Thursday, June 24, 2010


As parents and coaches, what expectations do we put on our children? How do our expectations affect our children? It’s been my experience that one of the major causes of dropout in youth sports is children not believing they can live up to the expectations of the adults they are trying to please. But, as anyone who’s spent time educating children will tell you, kids have an uncanny ability to perform to high expectations. So, where does that leave coaches, parents and educators? How do we use high expectations to best serve the children we are coaching without stepping over the line to a point where the kids feel our expectations are beyond their ability?

Try remembering this saying and the L.I.K.E. acronym:

In order to teach a child, we must L.I.K.E. the child.

Listen to the Child

Inform the Child

Know the Child

Evaluate the Child

If we can do these four things, we will have the knowledge we need to keep our expectations at a level that motivates our kids without causing the hopeless or incompetent feelings that come with over-expectations.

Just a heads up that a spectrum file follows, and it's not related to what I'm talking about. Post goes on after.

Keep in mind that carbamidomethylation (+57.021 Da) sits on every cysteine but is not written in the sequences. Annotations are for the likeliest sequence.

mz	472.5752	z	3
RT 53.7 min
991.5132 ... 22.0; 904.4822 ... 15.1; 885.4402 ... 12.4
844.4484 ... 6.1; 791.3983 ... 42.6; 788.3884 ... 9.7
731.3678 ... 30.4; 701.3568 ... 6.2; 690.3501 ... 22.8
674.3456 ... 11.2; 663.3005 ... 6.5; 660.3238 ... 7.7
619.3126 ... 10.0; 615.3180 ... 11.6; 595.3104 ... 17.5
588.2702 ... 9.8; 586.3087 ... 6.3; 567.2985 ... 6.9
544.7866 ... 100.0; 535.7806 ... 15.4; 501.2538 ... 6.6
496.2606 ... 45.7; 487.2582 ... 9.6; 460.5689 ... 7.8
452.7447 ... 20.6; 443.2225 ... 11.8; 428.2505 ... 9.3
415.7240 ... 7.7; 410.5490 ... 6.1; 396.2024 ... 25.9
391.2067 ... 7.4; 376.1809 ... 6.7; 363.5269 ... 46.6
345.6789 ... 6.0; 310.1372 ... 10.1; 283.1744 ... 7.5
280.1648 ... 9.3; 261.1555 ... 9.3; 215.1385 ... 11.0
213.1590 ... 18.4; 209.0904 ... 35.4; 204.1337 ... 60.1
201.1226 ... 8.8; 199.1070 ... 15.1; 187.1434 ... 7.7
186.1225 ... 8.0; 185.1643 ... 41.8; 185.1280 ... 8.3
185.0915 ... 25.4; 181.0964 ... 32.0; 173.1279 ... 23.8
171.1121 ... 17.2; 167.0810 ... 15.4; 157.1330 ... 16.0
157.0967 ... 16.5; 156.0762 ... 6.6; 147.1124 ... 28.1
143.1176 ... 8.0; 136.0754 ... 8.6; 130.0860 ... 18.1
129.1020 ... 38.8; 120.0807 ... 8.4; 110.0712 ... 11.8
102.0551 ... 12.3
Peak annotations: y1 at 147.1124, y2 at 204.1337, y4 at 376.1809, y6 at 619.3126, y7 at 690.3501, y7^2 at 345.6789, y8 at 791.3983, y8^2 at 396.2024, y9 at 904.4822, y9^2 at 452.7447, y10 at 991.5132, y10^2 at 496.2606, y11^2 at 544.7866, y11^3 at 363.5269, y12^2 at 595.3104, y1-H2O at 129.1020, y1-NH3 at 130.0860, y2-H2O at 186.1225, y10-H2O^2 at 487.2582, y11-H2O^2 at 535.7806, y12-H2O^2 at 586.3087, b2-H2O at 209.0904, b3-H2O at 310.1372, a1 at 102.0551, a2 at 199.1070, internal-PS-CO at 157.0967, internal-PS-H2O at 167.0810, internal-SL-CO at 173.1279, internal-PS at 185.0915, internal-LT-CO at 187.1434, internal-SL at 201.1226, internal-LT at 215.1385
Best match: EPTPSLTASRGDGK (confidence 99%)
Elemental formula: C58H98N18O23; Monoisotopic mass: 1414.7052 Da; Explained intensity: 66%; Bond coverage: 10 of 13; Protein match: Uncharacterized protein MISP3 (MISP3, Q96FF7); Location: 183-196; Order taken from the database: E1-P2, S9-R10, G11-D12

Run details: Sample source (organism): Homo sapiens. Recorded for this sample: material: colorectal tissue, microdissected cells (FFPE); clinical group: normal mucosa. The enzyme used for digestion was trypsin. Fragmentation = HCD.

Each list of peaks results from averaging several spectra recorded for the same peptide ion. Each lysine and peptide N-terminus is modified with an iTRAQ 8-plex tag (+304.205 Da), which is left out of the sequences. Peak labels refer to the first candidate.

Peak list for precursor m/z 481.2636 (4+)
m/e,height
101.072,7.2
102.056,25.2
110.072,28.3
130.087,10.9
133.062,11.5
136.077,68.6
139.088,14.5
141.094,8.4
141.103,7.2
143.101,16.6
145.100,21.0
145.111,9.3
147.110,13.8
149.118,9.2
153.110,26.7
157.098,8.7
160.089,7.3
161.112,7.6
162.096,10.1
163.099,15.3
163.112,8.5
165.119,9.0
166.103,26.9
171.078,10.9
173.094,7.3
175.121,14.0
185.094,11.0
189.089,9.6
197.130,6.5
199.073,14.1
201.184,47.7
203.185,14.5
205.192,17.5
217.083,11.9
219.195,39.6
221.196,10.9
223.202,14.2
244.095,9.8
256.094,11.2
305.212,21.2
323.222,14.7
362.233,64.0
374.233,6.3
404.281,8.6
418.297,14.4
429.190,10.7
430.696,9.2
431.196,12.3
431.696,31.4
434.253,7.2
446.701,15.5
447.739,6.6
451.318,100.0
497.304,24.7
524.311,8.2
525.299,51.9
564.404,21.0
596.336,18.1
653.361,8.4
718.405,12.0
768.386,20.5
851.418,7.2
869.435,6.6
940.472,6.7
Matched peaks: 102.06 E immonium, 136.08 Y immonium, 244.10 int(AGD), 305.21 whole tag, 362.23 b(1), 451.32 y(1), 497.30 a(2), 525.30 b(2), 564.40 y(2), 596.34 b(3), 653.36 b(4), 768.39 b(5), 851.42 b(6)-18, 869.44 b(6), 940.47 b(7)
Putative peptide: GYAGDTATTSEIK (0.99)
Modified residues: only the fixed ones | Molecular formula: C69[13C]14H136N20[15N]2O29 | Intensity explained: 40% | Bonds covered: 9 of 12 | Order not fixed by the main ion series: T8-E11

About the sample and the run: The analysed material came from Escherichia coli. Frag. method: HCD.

LISTEN to the child. Find out what they want to get out of an experience. All children, no matter how young, have some idea of what they want in a particular situation. Listen to what they say and also pay attention to what their body language says. Remember, a smile says a lot without making a sound. If what you’re teaching is getting smiles, you’re probably on the right path. Encourage open communication. Your athletes should be able to come to you and say “I’m not comfortable with that” knowing they will get a supportive reply from you.

INFORM the child. Coaches are guides. Athletes come to us with goals in mind and want us to guide them in a way that will help them accomplish those goals. Informed athletes set more appropriate goals. Since we are the experts, we will provide most of the information our students need to help them determine where they want their sports experience to take them. We should give information freely, while being cautious not to impose our goals and expectations on the athlete.